Should I have seen it coming—that truck that hit me on March 9, 2004?
I was a company man who loved NPR, but I was never a contender for employee of the month (not that NPR has such a thing). People in the news business disagree about the value of stories and how they should be covered—and these disagreements can sometimes be spirited, even passionate. I think it’s a healthy thing that makes a news organization stronger. Maybe over the course of thirty years, a company gets tired of hearing it and fires the guy who won’t immediately salute.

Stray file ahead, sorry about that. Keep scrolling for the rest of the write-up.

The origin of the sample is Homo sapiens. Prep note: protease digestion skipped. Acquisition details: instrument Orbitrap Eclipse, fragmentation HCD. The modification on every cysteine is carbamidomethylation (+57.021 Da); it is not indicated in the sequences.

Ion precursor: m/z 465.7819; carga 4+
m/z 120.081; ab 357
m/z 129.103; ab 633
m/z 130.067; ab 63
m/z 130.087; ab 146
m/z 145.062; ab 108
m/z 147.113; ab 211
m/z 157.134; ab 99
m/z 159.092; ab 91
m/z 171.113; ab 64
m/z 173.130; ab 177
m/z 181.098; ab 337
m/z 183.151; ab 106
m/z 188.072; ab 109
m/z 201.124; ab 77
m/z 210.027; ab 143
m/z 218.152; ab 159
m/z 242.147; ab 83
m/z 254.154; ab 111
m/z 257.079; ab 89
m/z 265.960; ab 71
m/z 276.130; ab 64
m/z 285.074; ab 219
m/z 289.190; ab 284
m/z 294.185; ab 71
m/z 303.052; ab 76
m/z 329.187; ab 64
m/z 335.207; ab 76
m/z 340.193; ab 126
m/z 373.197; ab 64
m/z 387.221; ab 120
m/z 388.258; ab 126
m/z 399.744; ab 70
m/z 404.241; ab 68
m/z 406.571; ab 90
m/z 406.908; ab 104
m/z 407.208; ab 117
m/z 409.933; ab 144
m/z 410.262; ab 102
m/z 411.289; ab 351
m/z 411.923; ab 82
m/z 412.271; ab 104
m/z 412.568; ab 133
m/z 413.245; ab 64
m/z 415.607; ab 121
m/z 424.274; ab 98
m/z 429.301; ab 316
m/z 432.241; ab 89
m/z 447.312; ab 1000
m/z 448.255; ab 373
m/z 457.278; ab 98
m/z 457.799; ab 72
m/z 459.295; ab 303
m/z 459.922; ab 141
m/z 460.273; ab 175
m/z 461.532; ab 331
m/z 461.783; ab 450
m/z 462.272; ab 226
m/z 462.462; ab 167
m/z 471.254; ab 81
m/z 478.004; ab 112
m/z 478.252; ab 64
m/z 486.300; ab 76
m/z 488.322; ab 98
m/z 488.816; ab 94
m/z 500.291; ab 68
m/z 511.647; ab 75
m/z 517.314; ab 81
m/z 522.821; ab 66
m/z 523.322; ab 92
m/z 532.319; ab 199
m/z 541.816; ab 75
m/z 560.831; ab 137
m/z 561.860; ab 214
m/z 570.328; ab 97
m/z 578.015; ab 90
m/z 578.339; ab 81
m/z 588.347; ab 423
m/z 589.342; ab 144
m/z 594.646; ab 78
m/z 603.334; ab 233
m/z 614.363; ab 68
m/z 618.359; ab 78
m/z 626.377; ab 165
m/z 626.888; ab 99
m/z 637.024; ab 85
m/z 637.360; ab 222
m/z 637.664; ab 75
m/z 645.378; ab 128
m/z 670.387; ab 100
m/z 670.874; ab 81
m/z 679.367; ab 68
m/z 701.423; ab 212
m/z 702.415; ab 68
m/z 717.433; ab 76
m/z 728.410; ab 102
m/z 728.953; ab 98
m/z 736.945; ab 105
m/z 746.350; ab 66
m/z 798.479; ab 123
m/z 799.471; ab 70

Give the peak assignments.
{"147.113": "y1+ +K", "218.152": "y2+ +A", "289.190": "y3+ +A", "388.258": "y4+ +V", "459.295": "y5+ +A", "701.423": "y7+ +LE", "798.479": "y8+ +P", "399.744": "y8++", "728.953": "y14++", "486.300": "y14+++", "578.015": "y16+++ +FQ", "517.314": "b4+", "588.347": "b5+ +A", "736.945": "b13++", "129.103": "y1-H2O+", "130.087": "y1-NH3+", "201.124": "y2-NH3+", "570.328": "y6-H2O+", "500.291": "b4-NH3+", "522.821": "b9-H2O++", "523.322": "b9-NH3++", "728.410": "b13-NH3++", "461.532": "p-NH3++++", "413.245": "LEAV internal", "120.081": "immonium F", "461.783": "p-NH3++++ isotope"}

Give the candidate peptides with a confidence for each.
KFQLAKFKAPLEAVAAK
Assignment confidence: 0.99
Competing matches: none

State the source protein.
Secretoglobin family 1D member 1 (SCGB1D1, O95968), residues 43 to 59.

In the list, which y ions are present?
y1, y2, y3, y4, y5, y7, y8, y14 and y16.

The time I thought I might get the axe was back in 1996 when Bill Buzenberg was the vice president for news. Bill had ambitious plans for expanding NPR’s news coverage but lacked the reporting staff to do the job. Management wouldn’t authorize the hiring of more staff reporters, so Bill developed a nationwide team of twenty stringers under contract and on retainer to report for NPR. This was all very good for our network but not from my union perspective. Bill had established a shadow team of nonunion freelancers whose first reporting responsibilities were to NPR, but they were not getting NPR pay and benefits. Some were being compensated at about a third of what staff reporters were making. In the event of a strike, workers belonging to AFTRA would be out on the street while these twenty stringers would be turning out Morning Edition and All Things Considered. AFTRA was fighting to get these reporters covered by the union contract, so it threatened to take